Cancer is the leading cause of death in New Zealand and will continue to be so for the foreseeable future.1,2 Early detection and improved treatment will incrementally reduce the impact of cancer on our community. However, the only meaningful way to reduce cancer incidence is by primary prevention. We know what many of these risk factors are—we simply lack the ability (or will) to influence their prevalence.
In this week’s edition of The Journal, Richardson et al calculate the population attributable fraction for modifiable risk factors for colorectal cancer. The known modifiable risk factors are obesity, excess alcohol consumption, physical inactivity, red and processed meat consumption and cigarette smoking. They ask the question—what proportion of colorectal cancer diagnoses could be prevented by eliminating lifestyle factors known to be risks for the disease?
Richardson et al identify the relative contributions of six known risk factors to the overall incidence of colorectal cancer. They calculate that 9% of all cases are attributable to obesity, 7% to alcohol (>5 units per day), 4% to insufficient physical activity, 3% to smoking, 5% to consumption of red meat and 3% to processed meat.
A tempting (and incorrect) headline summary might be that 31% of colorectal cancer cases could be prevented by behaviour change. Tabloids could pronounce that nearly 1,000 new colorectal cancers would be prevented if we could curb the scourge of overindulgence, inactivity and excess. The attributable risks are not mutually exclusive, so the equation is not summative so this would be a statistically incorrect conclusion. In spite of this, touting individual responsibility for the cancer burden would be prime political fodder for those proposing that we should not take collective action nor a public health approach to reducing the impact of cancer in our community.
The unintended consequence of such reports is that the results could be used to “victim blame” those affected by cancer, initiating the insidious implication that those affected by cancer are somehow the authors of their own misfortune.3 In turn, this can create a sense that there is a need for individual responsibility rather than collective action, encouraging inertia in an area where effort is required.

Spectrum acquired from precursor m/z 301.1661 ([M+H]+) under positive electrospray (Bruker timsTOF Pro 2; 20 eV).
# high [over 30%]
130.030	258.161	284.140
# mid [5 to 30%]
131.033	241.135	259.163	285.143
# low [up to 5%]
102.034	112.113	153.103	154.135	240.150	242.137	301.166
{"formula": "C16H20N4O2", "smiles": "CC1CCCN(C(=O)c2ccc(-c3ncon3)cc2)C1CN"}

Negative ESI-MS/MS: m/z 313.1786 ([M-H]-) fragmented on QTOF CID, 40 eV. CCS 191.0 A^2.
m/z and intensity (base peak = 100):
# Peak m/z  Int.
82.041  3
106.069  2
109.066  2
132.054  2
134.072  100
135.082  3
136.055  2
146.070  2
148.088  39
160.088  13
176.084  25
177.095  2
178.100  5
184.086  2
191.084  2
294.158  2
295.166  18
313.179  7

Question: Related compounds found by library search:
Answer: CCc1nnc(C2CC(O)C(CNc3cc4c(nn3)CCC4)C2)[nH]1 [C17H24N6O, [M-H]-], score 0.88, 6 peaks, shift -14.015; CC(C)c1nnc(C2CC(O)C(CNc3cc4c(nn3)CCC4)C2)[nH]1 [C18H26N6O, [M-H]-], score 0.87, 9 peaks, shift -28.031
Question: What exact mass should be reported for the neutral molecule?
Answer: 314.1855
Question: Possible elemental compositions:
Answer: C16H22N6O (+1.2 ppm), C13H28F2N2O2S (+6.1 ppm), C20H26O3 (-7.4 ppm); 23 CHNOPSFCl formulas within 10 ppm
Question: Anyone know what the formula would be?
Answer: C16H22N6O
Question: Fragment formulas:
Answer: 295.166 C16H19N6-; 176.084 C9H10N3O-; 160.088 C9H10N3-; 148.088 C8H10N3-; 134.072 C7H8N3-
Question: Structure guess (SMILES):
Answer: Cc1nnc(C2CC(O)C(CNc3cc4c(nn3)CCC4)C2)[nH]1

There is little doubt that the major modifiable risk factors for cancer in New Zealand are tobacco, alcohol, obesity, diet and physical inactivity, infectious diseases (such as Human Papilloma Virus and Hepatitis B) and UV exposure.
We already have many of the tools required to reduce the impact of cancer on our community. It will take collective action and political will to implement these.
Concerted efforts to reduce tobacco consumption have gradually worked. Currently, 15% of non-Māori and 35.5% of Māori are smokers—so there remains room for improvement.4 This year has seen the introduction of plain packaging legislation. We have seen a commitment by the government to ongoing tax rises on tobacco. Counter to this, we have observed an expansion in the use of e-cigarettes. Although these can help some smokers quit, they can also result in re-normalisation of smoking behaviours and are thought to be gateway products for youth (particularly favoured varieties).5,6 There remains work to be done on smoke-free cars, Māori-specific initiatives and reducing supply.4